By Jessica Montez
Zulmarie Perez-Horta completed her doctoral program in Cellular and Molecular Pathology from UW–Madison in 2016 and began a Science & Technology Policy Fellowship (STPF) with the American Association for the Advancement of Science (AAAS) in Washington D.C. in fall of 2017. Perez-Horta was one of 170 fellows selected and will gain policymaking skills while applying her scientific background to make contributions to the policy and decision-making process.
Originally from Puerto Rico, Perez-Horta received her undergraduate degree from Universidad de Puerto Rico, leaving soon after to pursue a doctorate degree at UW–Madison. Midway through her program, she realized her professorship training benefitted her academic interests but was not fully facilitating her professional development. She attended campus lectures and workshops that addressed her concerns and furthered her interests. Jo Handelsman, current Director of the Wisconsin Institutes for Discovery at UW–Madison, gave a guest lecture in 2014, which inspired Perez-Horta’s passion for community outreach and public service.
“She (Handelsman) listed all the initiatives she wanted to accomplish as a scientist in the government and I was blown away by that, because she was talking about how she wanted to improve STEM education, increase participation of women in science, improve retainment of minorities in science.” Handelsman’s lecture made Perez-Horta realize her own potential for influencing and outreach at the national level and was introduced to the term “science policy.”
Additional opportunities followed, including the Catalyzing Advocacy in Science and Engineering (CASE) workshop in Washington D.C. She attended three days of intense training, detailing the various stages of policy-making. Sessions included opportunities to speak with state representatives and an introduction to AAAS STPF. The workshop allowed Perez-Horta to integrate her knowledge in science with her passion for outreach.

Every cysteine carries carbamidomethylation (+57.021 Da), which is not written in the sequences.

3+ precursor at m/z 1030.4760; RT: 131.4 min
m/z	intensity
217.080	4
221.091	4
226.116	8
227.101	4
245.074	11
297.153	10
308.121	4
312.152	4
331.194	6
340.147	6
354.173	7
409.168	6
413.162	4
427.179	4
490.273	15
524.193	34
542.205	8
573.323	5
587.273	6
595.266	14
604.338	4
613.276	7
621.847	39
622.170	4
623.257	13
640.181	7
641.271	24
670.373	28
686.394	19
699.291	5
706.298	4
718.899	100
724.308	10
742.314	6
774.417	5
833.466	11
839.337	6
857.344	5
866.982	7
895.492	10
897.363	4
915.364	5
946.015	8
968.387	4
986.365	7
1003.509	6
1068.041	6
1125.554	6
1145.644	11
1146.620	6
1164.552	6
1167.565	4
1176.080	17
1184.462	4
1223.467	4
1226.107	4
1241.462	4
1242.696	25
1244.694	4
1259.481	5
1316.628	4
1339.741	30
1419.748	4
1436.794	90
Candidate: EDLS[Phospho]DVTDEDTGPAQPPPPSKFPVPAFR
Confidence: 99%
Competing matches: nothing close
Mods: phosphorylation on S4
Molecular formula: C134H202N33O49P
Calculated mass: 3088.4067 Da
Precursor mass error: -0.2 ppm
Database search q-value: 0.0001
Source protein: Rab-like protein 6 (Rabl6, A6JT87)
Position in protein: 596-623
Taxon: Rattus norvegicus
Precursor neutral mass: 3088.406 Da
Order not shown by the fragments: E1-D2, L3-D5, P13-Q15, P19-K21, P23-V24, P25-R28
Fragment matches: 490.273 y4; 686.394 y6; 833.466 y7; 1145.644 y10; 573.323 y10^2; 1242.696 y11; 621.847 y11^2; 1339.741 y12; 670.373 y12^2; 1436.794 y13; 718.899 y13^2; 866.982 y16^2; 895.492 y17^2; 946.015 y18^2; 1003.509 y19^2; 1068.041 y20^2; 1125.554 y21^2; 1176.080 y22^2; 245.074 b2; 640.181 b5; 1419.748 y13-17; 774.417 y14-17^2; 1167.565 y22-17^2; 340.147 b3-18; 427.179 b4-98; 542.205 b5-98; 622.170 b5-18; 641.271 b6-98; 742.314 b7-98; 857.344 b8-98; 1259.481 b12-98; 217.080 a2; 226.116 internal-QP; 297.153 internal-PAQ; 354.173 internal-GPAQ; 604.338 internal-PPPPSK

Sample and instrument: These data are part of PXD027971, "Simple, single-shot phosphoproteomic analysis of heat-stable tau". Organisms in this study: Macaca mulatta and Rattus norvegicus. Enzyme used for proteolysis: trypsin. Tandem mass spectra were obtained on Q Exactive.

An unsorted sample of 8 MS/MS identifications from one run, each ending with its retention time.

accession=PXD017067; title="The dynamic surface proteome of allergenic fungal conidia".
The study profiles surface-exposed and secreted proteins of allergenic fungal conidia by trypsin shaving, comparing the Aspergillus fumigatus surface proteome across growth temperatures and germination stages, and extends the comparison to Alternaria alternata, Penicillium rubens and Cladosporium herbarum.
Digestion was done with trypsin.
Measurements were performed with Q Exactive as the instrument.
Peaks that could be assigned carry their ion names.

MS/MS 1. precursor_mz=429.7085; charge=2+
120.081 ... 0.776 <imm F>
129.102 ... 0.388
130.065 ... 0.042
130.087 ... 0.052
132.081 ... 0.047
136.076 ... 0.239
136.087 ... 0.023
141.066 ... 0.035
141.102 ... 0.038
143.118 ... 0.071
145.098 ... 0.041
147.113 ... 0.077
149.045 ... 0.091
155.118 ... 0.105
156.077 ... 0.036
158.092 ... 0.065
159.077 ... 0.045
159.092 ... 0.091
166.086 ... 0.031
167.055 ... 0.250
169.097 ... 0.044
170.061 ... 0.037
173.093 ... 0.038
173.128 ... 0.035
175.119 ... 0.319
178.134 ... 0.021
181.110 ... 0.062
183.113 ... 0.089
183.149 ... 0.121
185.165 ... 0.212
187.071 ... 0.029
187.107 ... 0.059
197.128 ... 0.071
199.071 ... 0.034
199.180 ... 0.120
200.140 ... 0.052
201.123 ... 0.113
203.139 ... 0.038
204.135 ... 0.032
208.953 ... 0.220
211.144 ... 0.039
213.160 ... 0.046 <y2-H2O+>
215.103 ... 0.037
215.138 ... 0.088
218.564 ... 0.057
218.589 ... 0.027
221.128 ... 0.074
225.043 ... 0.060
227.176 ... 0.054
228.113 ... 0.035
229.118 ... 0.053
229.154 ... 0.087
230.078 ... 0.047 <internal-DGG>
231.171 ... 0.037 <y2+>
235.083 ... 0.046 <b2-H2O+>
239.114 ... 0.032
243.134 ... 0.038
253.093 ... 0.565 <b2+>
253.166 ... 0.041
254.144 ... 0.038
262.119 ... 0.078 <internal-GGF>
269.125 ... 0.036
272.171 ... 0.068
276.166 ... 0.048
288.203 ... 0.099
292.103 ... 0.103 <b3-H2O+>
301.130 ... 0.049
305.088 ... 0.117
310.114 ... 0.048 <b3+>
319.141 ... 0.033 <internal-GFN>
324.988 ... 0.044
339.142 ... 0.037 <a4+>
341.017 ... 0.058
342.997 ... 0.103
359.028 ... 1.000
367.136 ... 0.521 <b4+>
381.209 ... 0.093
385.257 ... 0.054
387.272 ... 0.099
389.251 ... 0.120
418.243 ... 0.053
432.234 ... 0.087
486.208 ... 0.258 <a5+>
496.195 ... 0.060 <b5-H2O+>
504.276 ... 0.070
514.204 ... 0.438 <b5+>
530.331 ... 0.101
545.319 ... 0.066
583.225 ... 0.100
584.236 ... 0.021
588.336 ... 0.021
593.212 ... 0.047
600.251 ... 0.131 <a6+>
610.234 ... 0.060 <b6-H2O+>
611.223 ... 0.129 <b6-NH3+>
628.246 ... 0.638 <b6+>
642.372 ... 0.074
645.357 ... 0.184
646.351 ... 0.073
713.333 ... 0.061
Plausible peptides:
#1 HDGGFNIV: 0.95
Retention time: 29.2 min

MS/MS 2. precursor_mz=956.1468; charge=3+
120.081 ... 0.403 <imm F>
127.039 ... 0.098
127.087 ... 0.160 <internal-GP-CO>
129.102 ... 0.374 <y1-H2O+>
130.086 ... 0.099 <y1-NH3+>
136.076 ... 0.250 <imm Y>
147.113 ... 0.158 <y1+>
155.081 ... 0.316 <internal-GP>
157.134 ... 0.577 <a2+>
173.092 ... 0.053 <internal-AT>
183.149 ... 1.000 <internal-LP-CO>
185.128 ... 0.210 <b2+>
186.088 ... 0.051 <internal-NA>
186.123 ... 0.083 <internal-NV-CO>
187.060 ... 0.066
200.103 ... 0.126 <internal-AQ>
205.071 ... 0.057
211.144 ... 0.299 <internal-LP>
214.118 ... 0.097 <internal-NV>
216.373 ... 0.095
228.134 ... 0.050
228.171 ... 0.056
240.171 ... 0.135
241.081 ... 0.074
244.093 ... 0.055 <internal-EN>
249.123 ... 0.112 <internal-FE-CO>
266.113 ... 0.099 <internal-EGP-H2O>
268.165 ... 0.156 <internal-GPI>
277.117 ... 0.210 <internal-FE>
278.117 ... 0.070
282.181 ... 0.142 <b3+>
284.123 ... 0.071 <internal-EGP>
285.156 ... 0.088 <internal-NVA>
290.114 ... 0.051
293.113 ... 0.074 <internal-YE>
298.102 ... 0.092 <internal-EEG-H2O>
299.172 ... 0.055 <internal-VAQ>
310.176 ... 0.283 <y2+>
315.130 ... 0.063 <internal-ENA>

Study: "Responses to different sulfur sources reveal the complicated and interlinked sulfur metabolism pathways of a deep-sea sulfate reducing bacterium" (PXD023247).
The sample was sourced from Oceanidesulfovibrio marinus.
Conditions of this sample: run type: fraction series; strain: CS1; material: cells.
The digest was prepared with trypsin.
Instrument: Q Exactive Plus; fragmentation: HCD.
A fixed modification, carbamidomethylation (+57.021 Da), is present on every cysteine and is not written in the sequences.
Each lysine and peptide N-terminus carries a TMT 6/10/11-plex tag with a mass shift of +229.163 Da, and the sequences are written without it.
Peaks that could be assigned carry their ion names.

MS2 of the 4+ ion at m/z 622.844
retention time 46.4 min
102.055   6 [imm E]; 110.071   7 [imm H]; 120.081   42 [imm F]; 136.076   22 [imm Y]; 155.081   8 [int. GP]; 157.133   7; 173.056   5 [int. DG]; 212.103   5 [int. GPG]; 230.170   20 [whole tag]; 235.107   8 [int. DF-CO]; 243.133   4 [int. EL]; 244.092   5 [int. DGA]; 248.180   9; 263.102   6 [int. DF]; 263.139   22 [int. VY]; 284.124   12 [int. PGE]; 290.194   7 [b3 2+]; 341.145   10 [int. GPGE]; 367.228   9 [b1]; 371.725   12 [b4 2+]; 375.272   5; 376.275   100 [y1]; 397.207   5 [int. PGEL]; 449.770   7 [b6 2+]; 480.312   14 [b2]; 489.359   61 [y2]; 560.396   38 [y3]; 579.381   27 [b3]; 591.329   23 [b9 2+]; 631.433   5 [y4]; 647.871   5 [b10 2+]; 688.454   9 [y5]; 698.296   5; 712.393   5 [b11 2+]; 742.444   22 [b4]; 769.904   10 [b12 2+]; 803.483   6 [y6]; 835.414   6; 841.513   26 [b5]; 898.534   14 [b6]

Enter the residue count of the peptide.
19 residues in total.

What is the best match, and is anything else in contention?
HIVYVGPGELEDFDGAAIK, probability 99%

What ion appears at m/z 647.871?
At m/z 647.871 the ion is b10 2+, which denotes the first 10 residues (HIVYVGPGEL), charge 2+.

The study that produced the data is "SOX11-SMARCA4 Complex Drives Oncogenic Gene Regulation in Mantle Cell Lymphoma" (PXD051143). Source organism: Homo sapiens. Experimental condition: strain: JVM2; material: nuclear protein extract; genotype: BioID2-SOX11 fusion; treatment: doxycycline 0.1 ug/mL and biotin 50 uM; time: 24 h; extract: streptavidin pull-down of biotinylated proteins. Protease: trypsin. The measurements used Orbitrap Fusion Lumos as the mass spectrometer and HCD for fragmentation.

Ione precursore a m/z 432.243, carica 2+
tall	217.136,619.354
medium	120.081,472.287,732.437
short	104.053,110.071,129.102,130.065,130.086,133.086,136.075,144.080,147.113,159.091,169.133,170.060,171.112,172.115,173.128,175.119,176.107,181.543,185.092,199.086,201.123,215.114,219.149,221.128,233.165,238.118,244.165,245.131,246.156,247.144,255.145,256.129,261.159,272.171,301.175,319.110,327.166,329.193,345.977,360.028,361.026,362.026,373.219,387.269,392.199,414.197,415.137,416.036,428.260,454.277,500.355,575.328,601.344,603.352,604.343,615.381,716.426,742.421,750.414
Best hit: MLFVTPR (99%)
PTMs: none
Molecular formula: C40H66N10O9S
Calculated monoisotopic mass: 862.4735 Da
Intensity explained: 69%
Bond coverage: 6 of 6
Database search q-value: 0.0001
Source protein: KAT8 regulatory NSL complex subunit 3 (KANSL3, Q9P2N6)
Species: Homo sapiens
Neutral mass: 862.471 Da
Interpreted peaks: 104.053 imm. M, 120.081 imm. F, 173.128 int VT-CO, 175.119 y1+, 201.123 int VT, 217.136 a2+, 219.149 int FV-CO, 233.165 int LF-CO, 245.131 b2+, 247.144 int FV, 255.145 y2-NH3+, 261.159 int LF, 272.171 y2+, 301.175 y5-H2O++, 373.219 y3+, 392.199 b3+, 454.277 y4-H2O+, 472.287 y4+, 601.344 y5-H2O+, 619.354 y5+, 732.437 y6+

“It was an enriching experience, completely different from what I had ever been exposed to,” says Perez-Horta. She returned to campus with an idea to connect like-minded graduate students by starting a student organization focused on science policy advocacy, known as Catalysts for Science Policy or CaSP.
CaSP is something I am most proud of … It feels great to start something and see it improve over time. Hopefully by contributing to this organization, more graduate students can be exposed to science policy not just as a career but also as a scientist.
Perez-Horta continued her doctoral research in cancer immunotherapies while expanding her skills outside the lab by co-chairing a science outreach committee and cultivating the early stages of CaSP. Alissa Ewer, Assistant Dean for Office of Professional Development and Communications in the Graduate School had this to say about Perez-Horta: “She’s incredibly driven. It took a lot of initiative to create a student organization from scratch and to see its still around 4 years later.”
After her dissertation defense, Perez-Horta applied for the AAAS fellowship, highlighting her experiences with CaSP, which helped advance her through the interview process. She began her 2-year appointment this fall with the National Institute of Health in Allergy and Infectious Diseases, in the radiation and nuclear countermeasures program developing mitigation strategies in the event of a nuclear crisis.
Perez-Horta suggests current graduate students take advantage of professional development and career exploration. In addition to competencies like analytical thinking and problems solving gained through graduate education, transferable skills and learning from people in the field will help develop a competitive résumé for a career outside their academic training.
“In my case I really wanted to go into public service and apply for something that would have an impact on society. It is something that is attainable, and may be a little uncomfortable to think outside the box, or to deviate from the path, but it shouldn’t be portrayed as an alternative career, rather, a career that’s equally valuable in which you’re able to succeed.”